And she says her husband’s decision to “die as a martyr” was inspired by 1915. He had even come here a few months before his death, and had his photo taken next to the monuments of Ottoman soldiers. And she is proud that he is now buried in Edirnekapi Martyr's Cemetery, a centuries-old graveyard reserved for soldiers who fell in the greatest battles of the Ottoman Empire.
Ahmet Uslu, the historian, shows TRT World several objects from his extensive collection of WWI artefacts, which bear witness to the history of sacrifice so many Turks, Arabs and Eastern Europeans gave to defend the Ottoman Empire in its final great battle.
He shows us a ring engraved with the text “Mudafaa-i Milli,” meaning National Defence. On the reverse side of the ring, it reads “Jihadiye 1334” (which loosely translates as “Ring of war 1915”).
“This is one of the most precious items I have in my collection,” Uslu says. The rings were originally made from old British rifles as a token of appreciation to the many young women who volunteered to nurse wounded Ottoman soldiers. Later, they were sold for a few cents to raise money for the tens of thousands of veterans returning from the fighting.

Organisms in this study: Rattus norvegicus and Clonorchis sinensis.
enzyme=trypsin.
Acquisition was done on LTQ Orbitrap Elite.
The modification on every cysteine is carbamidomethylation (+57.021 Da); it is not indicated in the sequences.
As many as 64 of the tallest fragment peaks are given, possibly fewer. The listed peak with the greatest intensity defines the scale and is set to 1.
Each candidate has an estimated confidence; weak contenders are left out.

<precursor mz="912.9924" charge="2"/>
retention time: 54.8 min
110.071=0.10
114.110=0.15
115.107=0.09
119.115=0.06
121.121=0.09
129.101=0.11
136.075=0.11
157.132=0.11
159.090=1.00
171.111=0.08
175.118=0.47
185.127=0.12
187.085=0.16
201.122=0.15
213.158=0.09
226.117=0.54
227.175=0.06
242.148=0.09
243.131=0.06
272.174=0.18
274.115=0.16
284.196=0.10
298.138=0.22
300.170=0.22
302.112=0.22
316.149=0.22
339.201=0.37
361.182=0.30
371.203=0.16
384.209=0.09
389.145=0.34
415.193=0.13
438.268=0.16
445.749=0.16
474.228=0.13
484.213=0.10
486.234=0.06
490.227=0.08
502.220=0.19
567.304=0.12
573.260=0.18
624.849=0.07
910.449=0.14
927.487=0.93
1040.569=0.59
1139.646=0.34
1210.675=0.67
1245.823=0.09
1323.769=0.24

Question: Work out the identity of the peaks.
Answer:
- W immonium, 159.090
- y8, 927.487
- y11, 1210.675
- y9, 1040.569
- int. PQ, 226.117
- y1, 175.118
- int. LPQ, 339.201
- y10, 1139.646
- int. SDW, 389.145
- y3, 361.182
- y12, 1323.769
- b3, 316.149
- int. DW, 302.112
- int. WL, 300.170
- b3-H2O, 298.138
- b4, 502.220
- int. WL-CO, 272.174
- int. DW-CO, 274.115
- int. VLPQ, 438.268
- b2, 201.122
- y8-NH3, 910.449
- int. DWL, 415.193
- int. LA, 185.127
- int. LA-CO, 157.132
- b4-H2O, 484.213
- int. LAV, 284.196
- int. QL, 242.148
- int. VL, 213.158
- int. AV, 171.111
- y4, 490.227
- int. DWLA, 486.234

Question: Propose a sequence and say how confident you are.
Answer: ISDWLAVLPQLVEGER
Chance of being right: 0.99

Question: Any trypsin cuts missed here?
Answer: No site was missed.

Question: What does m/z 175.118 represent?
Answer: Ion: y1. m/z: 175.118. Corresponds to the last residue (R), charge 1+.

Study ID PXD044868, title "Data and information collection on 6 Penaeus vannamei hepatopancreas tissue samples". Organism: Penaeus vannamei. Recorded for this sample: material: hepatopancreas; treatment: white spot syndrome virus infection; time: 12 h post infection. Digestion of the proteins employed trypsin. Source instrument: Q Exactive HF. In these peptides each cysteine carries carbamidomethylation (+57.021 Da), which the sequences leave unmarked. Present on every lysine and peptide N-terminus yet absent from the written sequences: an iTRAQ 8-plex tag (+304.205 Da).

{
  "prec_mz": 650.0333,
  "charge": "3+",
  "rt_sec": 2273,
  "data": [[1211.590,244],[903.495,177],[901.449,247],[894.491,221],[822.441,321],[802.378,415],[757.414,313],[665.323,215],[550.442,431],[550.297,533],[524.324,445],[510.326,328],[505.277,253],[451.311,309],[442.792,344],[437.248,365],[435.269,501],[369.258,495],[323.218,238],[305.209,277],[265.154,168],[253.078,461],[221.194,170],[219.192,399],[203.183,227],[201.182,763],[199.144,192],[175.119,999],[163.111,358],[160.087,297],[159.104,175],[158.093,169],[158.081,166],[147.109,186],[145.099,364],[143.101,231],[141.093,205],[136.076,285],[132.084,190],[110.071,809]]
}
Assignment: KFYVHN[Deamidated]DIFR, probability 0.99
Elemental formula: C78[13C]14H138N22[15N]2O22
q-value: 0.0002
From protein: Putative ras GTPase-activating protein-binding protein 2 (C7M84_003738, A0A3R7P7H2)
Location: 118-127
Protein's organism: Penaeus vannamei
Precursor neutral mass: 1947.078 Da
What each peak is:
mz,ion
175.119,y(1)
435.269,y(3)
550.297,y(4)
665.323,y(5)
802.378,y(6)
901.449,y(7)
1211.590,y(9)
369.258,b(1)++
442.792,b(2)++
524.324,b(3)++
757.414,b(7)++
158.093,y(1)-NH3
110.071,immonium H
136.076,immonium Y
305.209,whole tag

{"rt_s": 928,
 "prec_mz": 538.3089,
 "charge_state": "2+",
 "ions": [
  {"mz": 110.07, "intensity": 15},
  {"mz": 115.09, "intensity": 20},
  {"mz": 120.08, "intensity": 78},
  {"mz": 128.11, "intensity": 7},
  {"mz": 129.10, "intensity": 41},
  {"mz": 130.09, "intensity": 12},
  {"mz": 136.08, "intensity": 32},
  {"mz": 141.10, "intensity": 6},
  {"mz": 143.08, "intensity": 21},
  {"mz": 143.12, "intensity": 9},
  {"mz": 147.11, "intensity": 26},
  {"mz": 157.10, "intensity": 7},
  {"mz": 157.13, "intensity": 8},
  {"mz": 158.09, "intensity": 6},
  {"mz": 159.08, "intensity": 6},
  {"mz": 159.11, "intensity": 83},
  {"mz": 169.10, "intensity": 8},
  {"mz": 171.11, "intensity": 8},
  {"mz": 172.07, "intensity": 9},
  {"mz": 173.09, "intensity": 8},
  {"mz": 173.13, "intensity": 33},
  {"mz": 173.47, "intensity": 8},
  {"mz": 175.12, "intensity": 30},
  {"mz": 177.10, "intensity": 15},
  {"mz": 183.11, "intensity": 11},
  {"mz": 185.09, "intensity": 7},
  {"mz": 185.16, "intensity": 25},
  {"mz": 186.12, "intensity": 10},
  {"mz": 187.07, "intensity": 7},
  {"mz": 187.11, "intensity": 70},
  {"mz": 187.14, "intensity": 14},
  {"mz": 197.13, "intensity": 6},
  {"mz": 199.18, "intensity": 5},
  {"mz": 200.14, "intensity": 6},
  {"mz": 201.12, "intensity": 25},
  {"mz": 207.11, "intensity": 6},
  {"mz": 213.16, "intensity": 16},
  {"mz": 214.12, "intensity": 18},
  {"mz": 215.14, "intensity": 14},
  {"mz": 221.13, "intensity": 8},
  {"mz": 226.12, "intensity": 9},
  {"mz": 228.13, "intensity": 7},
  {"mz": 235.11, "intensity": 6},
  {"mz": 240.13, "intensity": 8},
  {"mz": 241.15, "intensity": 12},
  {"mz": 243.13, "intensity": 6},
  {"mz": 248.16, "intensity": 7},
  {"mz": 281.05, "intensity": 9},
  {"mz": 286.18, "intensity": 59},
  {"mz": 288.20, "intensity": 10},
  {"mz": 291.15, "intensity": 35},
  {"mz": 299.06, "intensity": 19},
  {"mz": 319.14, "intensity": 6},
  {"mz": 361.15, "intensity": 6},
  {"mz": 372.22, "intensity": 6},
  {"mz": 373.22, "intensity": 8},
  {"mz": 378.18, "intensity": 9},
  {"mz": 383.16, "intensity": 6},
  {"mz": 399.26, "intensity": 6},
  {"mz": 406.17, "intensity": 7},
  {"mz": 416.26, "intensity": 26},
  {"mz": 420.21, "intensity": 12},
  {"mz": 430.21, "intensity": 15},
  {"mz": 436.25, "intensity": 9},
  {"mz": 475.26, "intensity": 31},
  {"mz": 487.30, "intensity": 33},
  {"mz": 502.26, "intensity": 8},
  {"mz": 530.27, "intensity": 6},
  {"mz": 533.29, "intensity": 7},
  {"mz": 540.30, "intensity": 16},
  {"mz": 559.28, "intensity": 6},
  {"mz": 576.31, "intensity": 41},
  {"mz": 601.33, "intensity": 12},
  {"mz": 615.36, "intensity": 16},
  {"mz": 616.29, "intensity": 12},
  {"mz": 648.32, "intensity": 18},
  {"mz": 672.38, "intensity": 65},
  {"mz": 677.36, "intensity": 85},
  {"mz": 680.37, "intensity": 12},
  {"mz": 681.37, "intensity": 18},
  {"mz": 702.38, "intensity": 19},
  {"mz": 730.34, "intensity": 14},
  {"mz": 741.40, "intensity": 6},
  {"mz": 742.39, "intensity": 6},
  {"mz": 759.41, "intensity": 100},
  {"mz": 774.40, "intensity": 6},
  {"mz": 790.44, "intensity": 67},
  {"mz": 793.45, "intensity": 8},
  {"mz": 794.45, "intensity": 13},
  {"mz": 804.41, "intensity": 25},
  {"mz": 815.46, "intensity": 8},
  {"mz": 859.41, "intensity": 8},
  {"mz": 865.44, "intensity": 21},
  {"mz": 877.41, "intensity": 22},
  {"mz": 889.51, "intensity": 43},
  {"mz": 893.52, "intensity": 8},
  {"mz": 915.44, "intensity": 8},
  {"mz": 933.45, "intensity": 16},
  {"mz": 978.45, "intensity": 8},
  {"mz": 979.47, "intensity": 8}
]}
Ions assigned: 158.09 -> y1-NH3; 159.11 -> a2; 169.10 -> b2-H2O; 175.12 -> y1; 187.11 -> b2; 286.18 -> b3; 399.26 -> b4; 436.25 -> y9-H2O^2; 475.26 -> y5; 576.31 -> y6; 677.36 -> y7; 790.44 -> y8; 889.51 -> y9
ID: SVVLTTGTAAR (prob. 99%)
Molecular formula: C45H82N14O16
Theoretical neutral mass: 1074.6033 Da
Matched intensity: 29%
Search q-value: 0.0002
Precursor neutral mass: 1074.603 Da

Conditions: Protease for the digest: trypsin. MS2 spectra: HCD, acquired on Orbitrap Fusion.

Then he shows us a white silk handkerchief. It is embroidered with “Ahmet 1915” in one corner. Ahmet was one of the thousands of young men who responded to the calls of “To Canakkale!” that were sent out across the Muslim world. The 17-year-old travelled from Manastir, a city in Macedonia — a former Ottoman province that had been lost to the Greeks and the Serbs two years earlier; yet he still managed to make the journey to Canakkale.
Ahmet was engaged to a 16-year-old girl called Feride; she wanted to send him the handkerchief, entrusting its delivery to her cousin who was leaving after him. Three corners were left blank, to be embroidered with the date of his eventual return; the date of their wedding; and the names of their future children. Ahmet died on the front, however, without ever receiving the gift, and so her cousin brought it back to Feride. After giving the handkerchief to Ahmet’s mother, Feride committed suicide three days later.
The historian encountered Ahmet’s sister’s daughter while speaking at a conference in Macedonia two years ago. The 86-year-old told the historian her family’s tragic story, clasping his hand for two hours.
“Then she took out this handkerchief from that drawer and gave it to me to take back to Canakkale, to bring it back to Ahmet, who was martyred here in 1915 without ever receiving it,” Uslu says, holding the cloth tenderly in his two hands.
“So I brought it back to Canakkale to display it in our museum on the Gallipoli Peninsula, to at least reunite Ahmet’s soul with the handkerchief.”